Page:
Lifelines

A ‘lifeline’ is drawn across a massive sheet of paper, and each member is required to mark a date (each date needs labeling for explanation) on the line that represents specific moments in their lives: turning points, lows, highs or other significant events. Each member then shares their dates with the other players. The group is then given a chance to ask questions about each other’s lifelines.

 
 
Did You See It?

Members take turns asking each other questions about their environment (college/workplace/home). For example, what is the name of the new receptionist? The game investigates how much attention people pay to their surroundings.

 
 
Traffic Lights

Divide members into teams and draw traffic lights on a chart in front of the room. The lights are representative of action plans: what they need to stop doing (red light), what they should minimize doing (yellow light), and what they should continue doing (green light). Each participant should then write his/her traffic lights and explain it to the group.

 
 
Me Too

Each contestant is given ten scraps of papers or pennies. The first person then states what he/she has done, and everyone else who has done the same thing must admit and put their paper or penny in the middle of the table. The second person states something else (e.g. I have never gone skiing) and anyone who agrees puts another penny in the center. The game continues until one person runs out of pennies.

 

 
 
Important Item

Participants are required to bring something of significance with them. Every member is then given a chance to explain why that thing is necessary. In some cases, players can be given an opportunity to guess the owner of a given item.

 
 
Animal Imitation

Arrange chairs in a circle and label each chair with the name of a particular animal. The team members are required to replicate the gestures and sounds associated with the animals in question. Members then rotate and imitate the animal labeled on their new chair.

 
 
The Shoe Game

One participant is selected to receive positive feedback from the other team members. Once that person has received feedback from everyone, another person is chosen. There are a number of ways to perform this activity.

 
 
Progressive Story

This exercise requires that members know each other and feel comfortable discussing personal issues. For this game, listening is crucial, but members do not have to sit in a circle. The team leader begins the story and in no special order, another group member picks up the story adding another element to the plot. The main idea is to ensure everyone adds something. The progression of the story is representative of the member’s emotions.

 
 
Positive Bombardment / Feedback

The group is required to stand in a large circle, shoulder to shoulder. Members are then expected to remove their shoes. At the team leader’s command, every member runs to the middle of the circle and throws their shoes in the pile. The first person then chooses a pair of shoe- that is not his/hers- and makes a statement about the owner based on the appearance of the shoes. The shoe owner then comes forth and introduces himself/herself to the other members before picking another pair of shoes to ‘analyze.’ The process is repeated until everyone has been introduced based on their shoes.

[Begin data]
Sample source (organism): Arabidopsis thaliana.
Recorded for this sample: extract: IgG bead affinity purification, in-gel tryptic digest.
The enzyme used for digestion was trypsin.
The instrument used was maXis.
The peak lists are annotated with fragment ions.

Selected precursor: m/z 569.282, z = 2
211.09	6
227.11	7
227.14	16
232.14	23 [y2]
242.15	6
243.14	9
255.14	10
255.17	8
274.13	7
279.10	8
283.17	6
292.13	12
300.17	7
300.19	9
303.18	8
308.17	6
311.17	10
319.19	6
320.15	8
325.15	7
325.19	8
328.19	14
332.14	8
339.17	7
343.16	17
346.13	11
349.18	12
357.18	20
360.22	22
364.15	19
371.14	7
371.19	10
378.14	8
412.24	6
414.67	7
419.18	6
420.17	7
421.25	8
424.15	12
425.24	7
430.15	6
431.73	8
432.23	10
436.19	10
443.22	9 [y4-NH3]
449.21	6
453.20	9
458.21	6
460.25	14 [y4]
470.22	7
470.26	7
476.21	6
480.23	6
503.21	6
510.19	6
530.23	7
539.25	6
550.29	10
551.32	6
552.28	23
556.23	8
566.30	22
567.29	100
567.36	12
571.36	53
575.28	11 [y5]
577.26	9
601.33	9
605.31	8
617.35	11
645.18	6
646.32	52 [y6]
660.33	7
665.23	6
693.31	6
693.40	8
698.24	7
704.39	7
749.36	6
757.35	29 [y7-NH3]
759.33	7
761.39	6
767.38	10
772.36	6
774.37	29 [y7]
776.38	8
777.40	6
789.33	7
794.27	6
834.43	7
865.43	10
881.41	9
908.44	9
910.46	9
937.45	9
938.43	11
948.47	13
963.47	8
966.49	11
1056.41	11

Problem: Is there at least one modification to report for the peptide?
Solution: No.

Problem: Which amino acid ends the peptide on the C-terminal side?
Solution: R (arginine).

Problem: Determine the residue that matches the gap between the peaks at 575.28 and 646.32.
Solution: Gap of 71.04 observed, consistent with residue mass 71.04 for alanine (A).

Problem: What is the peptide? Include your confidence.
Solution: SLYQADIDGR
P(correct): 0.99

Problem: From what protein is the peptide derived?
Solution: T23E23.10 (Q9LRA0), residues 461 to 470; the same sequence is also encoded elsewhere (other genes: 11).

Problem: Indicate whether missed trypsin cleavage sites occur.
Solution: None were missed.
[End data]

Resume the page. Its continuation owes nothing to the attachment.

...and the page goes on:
The team leader should come up with some follow up questions for each icebreaker. The questions should be used to rate the effectiveness of each icebreaker tried. 

If you enjoyed these 51 Team Icebreakers you might also want to check out our 76 Icebreaker Questions.

Featured Image via Unsplash

 

13 Fun Outdoor Games for Kids of All Ages

When it comes to the great outdoors, there’s plenty of games that can be enjoyed by children of all ages, and in some instances, even the parents! Playing outdoor games is a great way to get your kids out of the house. Besides all the fun they will have, there are also a ton of proven benefits associated with outdoor games.

Playing outdoors ensures our children are getting the necessary amount of exercise, and helps develop the muscles and coordination of children as a result. Best of all, engaging in outdoor games allows for the development of other important life skills, such as social interaction.

In this regard, we look at some outdoor games that have become popular with children. Some games are more classic, while others have been introduced quite recently.

List of Outdoor Games for Kids

Potato Sack Race

We begin the list with an instant classic, one of the best outdoor games for kids, that was first introduced back in the 1800s, also known as ‘gunny races,’ potato sack races become the main attraction at many a carnival. They say a classic never dies, and this is true for the much beloved potato sack race.

The game can be played with a minimum of two players, the maximum is completely up to you. The players line up while standing in potato sacks, and upon the blow of the whistles, hop their way across the finish line!

If you don’t have any potato sacks, the pillow cases will do. If you want to make this a family tradition, perhaps consider purchasing burlap sacks for this very purpose!

A fun-filled outdoor game that even adults can join in with.

Balloon Volleyball

We’re all familiar with the game of volleyball, and while a real of volleyball poses certain safety risks for young children, Balloon Volleyball is a much more laid back affair.